Five innovations shaping online learning
The virtual becomes reality in aiding student success during pandemic
July 2, 2020
While the majority of Seneca’s courses have moved online since the end of March using tools such as Blackboard Collaborate, Webex and BigBlueButton, some programming required a little extra creativity and technical support to be delivered in a virtual learning environment.
From remotely accessing a computer lab on campus to building an electrical circuit online, below are five innovative solutions from different faculty areas that are shaping online learning in Seneca’s virtual classrooms.
1. Supersize me
Sometimes size does matter.
With the help of Seneca’s Information Technology Services (ITS) department, students have been able to take advantage of the Microsoft Remote Desktop app to connect to a powerful machine on campus from a standard laptop. This allows them to run a piece of heavy-duty software without installing it on their home computer.
For about 40 animation students in the School of Creative Arts & Animation, the setup enabled them to harness the power of workstations at Seneca@York Campus at the end of the winter academic term. Each student was assigned to a specific computer in one of the five animation labs. They had full control in running applications, simulations or rendering from their home computer, but the processing was done on the campus workstation.
ITS provided similar access for about 30 students in the School of Information Technology Administration & Security. By setting up remote access to computers at Newnham Campus, the latest technology was only one click away. After practical tests in the first- and second-semester Windows courses were modified into take-home assignments, these students were able to successfully complete their lab work from home.
2. Life in real time
When it comes to life drawing, the room is typically dark, the curtains drawn, the spotlights on and the model nude or in a costume. To simulate this setup in a virtual classroom where illustration students from the School of Creative Arts & Animation can sketch a live figure and the light, shadow and depth of field around the figure, a videoconferencing group has been created in conjunction with the use of Adobe Photoshop as a visual review tool in real time.
After much testing, including delivering computers to the professors, and numerous rehearsals with the model about how to position in front of the camera, the life drawing sessions have begun taking place through videoconferencing this summer with each student logging in from home. The model is not nude and is posing from their home environment while responding to the professor’s instructions to change a pose as required.
The sessions are not recorded and the professor has the option to set up breakout rooms with the students. Using Adobe Photoshop, the professor can then correct a student’s work by drawing on top of it — remotely and in real time.
3. Watch and learn
Some things are best learned from watching someone else do it. That’s the idea behind recording videos that capture live demonstrations typically done in an in-person classroom.
For students in the School of Marketing learning about the fundamentals of graphic and web design this summer, several videos have been created using the screen-recording software Bandicam to help them with applied exercises such as HTML coding and image preparation skills. The videos are edited with Adobe Rush and uploaded to Microsoft Streams, which takes care of captioning so all students can follow the exercise along with their professor step by step.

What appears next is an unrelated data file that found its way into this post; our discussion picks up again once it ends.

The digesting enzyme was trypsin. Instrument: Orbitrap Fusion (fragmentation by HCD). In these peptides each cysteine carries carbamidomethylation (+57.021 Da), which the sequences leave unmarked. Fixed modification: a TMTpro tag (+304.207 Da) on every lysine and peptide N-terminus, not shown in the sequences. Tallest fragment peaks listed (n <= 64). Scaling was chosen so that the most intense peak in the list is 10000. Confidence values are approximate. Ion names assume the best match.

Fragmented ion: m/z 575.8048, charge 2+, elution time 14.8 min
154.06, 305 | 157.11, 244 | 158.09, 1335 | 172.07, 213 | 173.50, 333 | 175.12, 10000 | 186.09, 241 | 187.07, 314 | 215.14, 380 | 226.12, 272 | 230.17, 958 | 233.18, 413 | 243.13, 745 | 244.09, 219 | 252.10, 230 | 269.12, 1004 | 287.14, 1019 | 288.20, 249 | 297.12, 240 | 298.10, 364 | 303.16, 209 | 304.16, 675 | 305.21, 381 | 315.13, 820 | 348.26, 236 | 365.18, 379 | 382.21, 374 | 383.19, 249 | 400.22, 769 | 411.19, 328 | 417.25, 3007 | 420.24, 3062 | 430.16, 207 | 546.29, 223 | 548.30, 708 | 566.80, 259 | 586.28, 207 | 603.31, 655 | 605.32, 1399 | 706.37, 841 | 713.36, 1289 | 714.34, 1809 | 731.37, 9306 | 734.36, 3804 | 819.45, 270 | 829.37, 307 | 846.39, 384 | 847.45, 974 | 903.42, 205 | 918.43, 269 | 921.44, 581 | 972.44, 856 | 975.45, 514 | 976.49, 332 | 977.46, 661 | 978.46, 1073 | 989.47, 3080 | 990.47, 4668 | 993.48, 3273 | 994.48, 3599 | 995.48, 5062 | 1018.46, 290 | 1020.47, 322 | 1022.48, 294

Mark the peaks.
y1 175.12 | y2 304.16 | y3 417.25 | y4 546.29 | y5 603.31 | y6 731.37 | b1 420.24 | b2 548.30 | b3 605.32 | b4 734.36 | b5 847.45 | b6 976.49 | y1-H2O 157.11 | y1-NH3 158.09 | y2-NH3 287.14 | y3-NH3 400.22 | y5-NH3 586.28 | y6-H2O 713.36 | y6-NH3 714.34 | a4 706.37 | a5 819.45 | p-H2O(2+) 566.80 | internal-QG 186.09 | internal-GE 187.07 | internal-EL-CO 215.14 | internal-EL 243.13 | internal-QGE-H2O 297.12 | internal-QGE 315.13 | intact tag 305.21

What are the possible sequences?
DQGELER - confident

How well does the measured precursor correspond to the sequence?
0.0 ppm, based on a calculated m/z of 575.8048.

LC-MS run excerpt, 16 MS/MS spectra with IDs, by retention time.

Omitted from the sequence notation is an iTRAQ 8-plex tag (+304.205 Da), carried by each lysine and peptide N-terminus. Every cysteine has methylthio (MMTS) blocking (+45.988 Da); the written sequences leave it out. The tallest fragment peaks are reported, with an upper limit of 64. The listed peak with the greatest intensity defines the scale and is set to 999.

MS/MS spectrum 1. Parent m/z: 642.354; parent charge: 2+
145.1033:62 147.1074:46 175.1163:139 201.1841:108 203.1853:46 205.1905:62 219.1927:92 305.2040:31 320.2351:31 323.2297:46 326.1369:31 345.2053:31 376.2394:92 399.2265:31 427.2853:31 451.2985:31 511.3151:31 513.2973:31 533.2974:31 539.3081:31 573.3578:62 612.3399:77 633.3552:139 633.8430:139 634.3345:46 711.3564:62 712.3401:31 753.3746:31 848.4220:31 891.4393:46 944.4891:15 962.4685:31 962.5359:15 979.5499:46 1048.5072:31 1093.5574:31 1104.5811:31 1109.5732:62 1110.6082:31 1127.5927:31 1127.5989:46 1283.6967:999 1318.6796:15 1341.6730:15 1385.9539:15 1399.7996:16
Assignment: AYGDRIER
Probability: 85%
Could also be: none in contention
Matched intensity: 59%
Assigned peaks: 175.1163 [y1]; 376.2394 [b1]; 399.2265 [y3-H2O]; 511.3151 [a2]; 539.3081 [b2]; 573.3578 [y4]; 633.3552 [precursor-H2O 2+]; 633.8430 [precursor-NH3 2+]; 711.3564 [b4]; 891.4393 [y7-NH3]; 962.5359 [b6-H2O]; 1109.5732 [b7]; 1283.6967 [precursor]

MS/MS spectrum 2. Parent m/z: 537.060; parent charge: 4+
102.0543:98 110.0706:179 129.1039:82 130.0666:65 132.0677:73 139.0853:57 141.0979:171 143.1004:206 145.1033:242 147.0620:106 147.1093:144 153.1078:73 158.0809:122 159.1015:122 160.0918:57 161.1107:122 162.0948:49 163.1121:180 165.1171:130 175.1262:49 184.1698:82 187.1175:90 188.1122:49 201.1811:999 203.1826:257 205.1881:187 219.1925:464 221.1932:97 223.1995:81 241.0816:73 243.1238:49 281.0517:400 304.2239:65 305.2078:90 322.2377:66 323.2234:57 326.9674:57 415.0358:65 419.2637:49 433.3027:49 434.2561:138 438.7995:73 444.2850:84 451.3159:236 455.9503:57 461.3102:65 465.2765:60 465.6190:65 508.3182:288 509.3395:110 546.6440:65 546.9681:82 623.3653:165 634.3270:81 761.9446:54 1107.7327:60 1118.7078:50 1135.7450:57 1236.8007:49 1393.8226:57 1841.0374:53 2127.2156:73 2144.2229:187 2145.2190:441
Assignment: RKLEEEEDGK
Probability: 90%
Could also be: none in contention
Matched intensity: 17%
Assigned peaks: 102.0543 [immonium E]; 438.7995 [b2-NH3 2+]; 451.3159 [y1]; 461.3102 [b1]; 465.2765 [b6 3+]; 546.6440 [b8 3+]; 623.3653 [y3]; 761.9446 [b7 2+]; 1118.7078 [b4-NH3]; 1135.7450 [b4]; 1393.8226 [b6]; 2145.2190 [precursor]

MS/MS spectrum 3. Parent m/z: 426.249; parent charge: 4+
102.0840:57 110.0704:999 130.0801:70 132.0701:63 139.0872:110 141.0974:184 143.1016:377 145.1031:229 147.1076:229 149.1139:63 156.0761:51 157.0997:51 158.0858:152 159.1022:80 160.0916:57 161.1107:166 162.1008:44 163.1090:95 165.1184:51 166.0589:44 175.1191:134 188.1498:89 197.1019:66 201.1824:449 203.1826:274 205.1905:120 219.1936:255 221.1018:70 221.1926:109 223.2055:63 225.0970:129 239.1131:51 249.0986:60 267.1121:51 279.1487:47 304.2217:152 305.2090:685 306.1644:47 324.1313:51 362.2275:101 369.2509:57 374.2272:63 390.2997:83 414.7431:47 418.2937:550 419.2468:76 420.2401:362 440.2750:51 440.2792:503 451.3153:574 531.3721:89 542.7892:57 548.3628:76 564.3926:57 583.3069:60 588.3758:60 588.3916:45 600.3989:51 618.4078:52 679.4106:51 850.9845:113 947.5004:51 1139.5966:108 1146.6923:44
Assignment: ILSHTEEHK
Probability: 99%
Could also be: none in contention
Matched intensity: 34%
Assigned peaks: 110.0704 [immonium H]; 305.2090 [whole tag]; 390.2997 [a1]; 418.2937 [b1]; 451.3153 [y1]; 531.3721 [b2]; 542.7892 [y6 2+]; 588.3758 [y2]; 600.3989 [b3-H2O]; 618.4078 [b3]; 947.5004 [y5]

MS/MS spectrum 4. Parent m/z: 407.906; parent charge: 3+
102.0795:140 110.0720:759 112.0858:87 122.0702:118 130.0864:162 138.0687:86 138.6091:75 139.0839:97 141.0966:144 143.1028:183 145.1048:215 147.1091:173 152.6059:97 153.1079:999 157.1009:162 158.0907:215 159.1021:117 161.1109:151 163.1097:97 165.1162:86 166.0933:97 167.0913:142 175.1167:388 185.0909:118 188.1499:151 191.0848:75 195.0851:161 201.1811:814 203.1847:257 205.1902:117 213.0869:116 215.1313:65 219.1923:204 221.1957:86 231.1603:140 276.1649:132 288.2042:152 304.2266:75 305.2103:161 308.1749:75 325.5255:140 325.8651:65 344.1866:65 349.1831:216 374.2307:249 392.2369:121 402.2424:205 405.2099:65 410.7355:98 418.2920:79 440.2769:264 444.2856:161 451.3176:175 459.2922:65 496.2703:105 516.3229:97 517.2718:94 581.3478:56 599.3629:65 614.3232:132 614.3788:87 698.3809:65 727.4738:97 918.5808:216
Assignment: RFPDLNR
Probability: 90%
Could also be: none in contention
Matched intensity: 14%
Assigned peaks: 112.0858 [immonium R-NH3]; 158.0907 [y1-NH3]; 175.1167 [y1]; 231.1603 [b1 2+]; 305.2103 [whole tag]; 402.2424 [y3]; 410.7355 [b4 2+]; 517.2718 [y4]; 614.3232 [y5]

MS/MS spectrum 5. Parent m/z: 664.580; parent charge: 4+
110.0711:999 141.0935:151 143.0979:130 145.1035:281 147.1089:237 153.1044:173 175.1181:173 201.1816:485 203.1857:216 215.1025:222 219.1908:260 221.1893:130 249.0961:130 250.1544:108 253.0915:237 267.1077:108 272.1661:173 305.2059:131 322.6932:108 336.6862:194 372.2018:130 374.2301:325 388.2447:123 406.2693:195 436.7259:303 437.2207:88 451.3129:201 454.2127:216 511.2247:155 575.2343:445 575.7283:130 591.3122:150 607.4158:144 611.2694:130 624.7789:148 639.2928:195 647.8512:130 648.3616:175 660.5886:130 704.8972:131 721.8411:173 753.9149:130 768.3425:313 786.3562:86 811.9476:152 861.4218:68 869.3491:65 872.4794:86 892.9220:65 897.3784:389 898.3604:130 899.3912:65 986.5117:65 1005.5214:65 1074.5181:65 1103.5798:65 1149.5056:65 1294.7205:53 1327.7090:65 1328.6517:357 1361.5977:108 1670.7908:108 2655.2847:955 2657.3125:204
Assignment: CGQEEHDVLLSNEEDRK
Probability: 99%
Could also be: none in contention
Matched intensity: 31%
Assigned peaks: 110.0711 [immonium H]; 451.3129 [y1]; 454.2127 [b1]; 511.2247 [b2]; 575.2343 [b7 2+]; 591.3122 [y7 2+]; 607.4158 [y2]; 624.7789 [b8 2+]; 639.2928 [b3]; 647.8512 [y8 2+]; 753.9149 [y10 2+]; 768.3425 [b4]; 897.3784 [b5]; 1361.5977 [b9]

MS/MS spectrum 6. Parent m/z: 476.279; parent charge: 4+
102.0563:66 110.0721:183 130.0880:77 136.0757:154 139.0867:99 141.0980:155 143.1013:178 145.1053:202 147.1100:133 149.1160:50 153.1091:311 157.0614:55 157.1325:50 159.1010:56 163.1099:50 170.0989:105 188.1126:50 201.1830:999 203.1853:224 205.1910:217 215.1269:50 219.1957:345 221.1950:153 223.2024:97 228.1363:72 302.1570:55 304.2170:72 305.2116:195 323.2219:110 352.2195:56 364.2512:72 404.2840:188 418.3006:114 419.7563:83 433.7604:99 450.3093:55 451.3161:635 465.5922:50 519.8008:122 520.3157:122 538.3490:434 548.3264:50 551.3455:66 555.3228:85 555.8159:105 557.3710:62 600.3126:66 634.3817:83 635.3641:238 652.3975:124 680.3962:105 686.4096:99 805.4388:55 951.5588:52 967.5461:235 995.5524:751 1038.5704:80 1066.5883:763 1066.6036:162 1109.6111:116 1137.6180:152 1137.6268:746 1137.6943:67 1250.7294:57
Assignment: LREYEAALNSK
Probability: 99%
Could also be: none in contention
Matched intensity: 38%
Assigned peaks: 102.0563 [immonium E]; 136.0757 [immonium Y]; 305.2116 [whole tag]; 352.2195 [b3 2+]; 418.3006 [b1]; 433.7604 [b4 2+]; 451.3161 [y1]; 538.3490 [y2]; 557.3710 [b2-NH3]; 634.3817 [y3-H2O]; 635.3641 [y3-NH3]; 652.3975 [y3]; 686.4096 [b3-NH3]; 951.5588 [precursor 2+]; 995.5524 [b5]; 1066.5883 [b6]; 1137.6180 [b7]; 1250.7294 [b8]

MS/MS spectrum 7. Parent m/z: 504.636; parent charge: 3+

In the School of Fashion, professors have been working with ITS to produce professional-level videos that teach students various makeup application techniques. With video shoots taking place at Newnham Campus this summer, a series of more than 20 recordings will be completed for the fall and posted on Blackboard as part of the class module.
4. Testing one, two, three
Some online alternatives have passed the test when it comes to assessing students’ work that has moved online during COVID-19.
For students taking the basic electricity course in the School of Fire Protection Engineering Technology, the practical lab component has been replicated with Tinkercad, a free, online 3D modelling program that runs in a web browser. With a few modifications made to the lab work, students can now simulate circuit-building from their home computers and test functionality without using a physical breadboard, electrical components or connection to a voltage source.
While students in the School of Legal, Public & Office Administration were already using the typing trainer app Typist before the pandemic hit, there was no way for them to complete their keyboarding test on campus as part of their graduation requirements. Collaborating with Typist, which includes a testing feature that measures speed and accuracy, program co-ordinators came up with a way to deploy and invigilate the tests in an online environment through Microsoft Teams, from verifying the student’s identity to supervising the student during the test.
5. Fashioning an online store
Just like so many small businesses that have had to pivot to online during the pandemic, The Boutique at Newnham Campus is launching an online store later this fall.
The School of Fashion will be using Shopify as its online e-commerce platform for its fashion retail lab, which offers real-life experience for students in the fashion business programs. Currently, professors are working on selecting products and photographing images for the website.
The online store will allow students to take on a variety of roles in virtual teams in areas such as buying and inventory management, customer experience, e-commerce development and analytics. As they work to launch and maintain the store’s website, they will learn about the concept of multi-channel retailing as part of their curriculum.